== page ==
The legislature has created an exception to the dangerous instrumentality doctrine under §324.021(9)(b), Florida Statutes. The lessor of a vehicle under a long term lease may be immune if the lease requires the lessee to obtain insurance containing limits of not less than $100,000 / $300,000 bodily injury liability and $50,000 property damage liability, so long as the insurance remains in effect. The court held that a policy with a combined single limit of $300,000 for property damage and bodily injury was not in compliance and the lessor could not be exempt from liability.
It was error for the trial court to strike the pleadings of the defendant for flagrant discovery violations in the Coons case, where the case was not yet set for trial and the plaintiff's case was not prejudiced because the answers to interrogatories eventually were filed before trial.
However, it was not error to strike the defendant's pleadings in the Harriman case, because the noncompliance was flagrant, the case was set for trial, and the plaintiffs were therefore prejudiced.
It was a violation of due process where, at a quasi-judicial proceeding before the County Grievance Committee, the county's attorney both acted as an advocate and proffered legal advice -- apparently to the Committee.
Sitting en banc, with almost half the court dissenting, this court holds that the plaintiff's claim for fraud in the inducement of a real estate purchase was barred by the economic loss rule, where the property had numerous serious defects. The court held that the nature of the damages suffered determines whether the economic loss rule bars recovery based on tort theories. If the damages are purely economic, and there are no personal injuries or damages to other properties, the claim is barred.
The court certifies the question to the supreme court.
One of the dissents argues that the economic loss rule applies only to negligence cases, and was not intended to apply to intentional torts, despite some loose language in Casa Clara Condominium Assoc. v. Charley Toppino & Sons, Inc., 620 So.2d 1244 (Fla. 1993). The third district has agreed with the dissent. See HTP, Ltd. v. Lineas Aereas Costarricenses, S.A., 20 Fla L. Wkly. D2086 (Fla. 3rd DCA 1995).
An innkeeper has a nondelegable duty to keep its premises safe for guests. When it hires an independent contractor to provide security services, it is jointly and severally liable for the negligence of the independent contractor in failing to protect the guest. This case does not address whether the intentional tortfeasor belongs on the verdict form.
It was error to allow the jury to apportion liability between the defendant and twenty-one other asbestos manufacturers where the defendant failed to produce "evidence establishing the specifics of different products, how often the products were used on the job sites, and the toxicity of those products as they were used." The court places the burden of proof of the Fabre defense squarely on the defendant. Accord, W. R. Grace & Co.-Conn. v. Dougherty, 636 So.2d 748 (Fla. 2d DCA 1994).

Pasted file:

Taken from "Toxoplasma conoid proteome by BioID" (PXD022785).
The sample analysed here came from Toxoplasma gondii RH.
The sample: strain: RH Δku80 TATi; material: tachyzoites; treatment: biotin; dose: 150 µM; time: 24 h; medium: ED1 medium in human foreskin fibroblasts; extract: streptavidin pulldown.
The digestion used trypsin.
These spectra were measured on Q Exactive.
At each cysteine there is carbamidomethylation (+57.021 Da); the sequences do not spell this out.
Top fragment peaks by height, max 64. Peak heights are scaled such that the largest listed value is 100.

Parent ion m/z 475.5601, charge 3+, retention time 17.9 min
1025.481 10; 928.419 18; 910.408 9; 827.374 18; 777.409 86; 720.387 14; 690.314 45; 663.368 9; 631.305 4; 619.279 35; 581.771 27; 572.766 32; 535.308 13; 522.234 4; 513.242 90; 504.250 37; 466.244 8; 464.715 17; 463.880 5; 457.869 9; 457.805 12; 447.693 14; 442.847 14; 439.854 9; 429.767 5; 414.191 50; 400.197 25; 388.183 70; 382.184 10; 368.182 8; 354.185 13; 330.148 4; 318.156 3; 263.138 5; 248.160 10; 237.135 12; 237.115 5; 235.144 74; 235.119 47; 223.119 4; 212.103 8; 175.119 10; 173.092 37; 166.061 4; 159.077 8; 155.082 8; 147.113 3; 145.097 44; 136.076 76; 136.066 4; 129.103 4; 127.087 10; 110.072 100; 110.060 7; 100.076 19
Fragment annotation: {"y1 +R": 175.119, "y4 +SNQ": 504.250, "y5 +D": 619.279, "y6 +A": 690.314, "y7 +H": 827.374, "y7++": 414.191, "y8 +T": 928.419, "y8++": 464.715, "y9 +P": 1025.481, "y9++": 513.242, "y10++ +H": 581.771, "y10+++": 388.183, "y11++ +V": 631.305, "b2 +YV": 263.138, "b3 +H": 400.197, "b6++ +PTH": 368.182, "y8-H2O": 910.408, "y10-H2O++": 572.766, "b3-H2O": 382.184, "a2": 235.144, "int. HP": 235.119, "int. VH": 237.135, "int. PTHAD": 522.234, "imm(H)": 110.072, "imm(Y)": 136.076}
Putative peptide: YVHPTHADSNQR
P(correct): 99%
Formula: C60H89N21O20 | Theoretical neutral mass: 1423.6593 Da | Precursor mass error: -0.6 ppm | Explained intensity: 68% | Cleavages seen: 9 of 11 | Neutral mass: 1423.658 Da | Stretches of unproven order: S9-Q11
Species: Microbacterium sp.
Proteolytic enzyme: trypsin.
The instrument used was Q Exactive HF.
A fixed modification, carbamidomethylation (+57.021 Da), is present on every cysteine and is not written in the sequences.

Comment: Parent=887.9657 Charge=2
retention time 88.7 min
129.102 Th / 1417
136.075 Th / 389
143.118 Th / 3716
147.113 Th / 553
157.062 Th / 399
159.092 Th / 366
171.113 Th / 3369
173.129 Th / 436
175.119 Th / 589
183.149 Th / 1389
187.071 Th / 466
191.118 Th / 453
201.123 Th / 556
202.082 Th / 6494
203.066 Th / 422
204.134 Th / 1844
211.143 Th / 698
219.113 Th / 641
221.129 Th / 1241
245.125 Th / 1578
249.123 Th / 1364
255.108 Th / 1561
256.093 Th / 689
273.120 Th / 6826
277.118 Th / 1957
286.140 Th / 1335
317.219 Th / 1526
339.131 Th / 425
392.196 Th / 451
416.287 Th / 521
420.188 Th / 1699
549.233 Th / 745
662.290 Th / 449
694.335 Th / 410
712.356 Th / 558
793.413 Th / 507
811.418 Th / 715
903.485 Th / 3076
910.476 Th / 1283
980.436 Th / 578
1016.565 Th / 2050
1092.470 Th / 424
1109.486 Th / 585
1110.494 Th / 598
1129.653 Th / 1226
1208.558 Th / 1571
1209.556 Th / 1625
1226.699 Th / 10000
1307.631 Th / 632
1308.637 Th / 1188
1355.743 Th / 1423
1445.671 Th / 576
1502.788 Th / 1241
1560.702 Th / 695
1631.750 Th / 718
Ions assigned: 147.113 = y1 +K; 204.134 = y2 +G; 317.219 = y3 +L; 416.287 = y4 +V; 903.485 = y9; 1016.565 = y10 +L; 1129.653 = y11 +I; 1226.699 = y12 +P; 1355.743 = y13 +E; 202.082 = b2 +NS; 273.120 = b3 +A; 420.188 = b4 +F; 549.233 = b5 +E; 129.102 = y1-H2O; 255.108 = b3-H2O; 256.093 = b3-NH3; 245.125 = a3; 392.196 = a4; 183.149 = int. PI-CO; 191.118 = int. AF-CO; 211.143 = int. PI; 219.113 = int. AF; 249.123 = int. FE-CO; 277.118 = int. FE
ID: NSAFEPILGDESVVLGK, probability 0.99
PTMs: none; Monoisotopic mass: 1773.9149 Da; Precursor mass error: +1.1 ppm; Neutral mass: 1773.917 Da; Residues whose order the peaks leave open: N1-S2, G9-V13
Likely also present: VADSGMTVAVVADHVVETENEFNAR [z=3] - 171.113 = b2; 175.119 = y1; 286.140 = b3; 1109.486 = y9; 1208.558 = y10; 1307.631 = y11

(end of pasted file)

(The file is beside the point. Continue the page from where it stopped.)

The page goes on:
The plaintiffs' child drowned due to the alleged negligence of the defendant's lifeguard. The record showed that the lifeguard was trained, supervised and controlled by the county. The court held that, contrary to the defendant's argument, the county was not an indispensable party, because there was no reason why the issues between the parties could not be determined without the county, especially in light of Fabre.
The Supreme Court has adopted new family law rules of procedure.
It was error to find the hospital's charges unreasonable and reduce the amount of the hospital lien merely because the hospital entered into contracts with some managed care providers whereby the hospital gave discounts for treatment of plan participants. The plaintiff was not a member of any of those plans.
If the plaintiff had belonged to a plan, at least one federal case holds that the hospital would have been limited, under federal law, to the amount it agreed to accept from the HMO, medicaid or other managed care plan. Evanston Hospital v. Hauck, 1 F.3d 540 (7th Cir. 1993). Attorney David Lillesand, who spoke at the November DCTLA meeting, is very knowledgeable on this issue and, in general, how to protect your client's SSI and Medicaid benefits when you settle their personal injury case. You should not settle a personal injury case without considering these issues.
The abrogation of the doctrine of interspousal tort immunity does not invalidate a family exclusion clause in a liability insurance policy, and therefore there was no coverage for a claim by the wife's estate against the estate of the insured husband. Enforcement of the exclusion does not violate public policy.
Where a prospective juror has been arrested or has a relative who has been arrested, the state in a criminal case has a race-neutral reason for a peremptory challenge.
The defendant's fear that a prospective juror would identify with the victim's girlfriend, the state's witness, who was a single parent with two children like the juror, was a race-neutral reason for the defendant's peremptory challenge.
The tolling effect of fraudulent concealment is not limited to medical malpractice actions and applies to wrongful death actions as well. See Sullivan v. Fulton County Administrator, 20 Fla. L. Wkly. D2113 (Fla. 4th DCA 1995). The doctrine was part of the common law before the enactment of any statute. A jury question was created on the issue of fraudulent concealment where the plaintiff contended that the pharmacy negligently provided numerous refills of a prescription drug without authorization from a treating physician. The pharmacy, in response to a request for records from the plaintiff's attorney, responded with a computer printout including a certification that "these drugs and medicines were dispensed to the above named person by order of his or her personal physician." Even if the doctor's medical records should have put them on notice that the doctor had not ordered the refills, the record did not conclusively show a lack of due diligence by the plaintiff's counsel.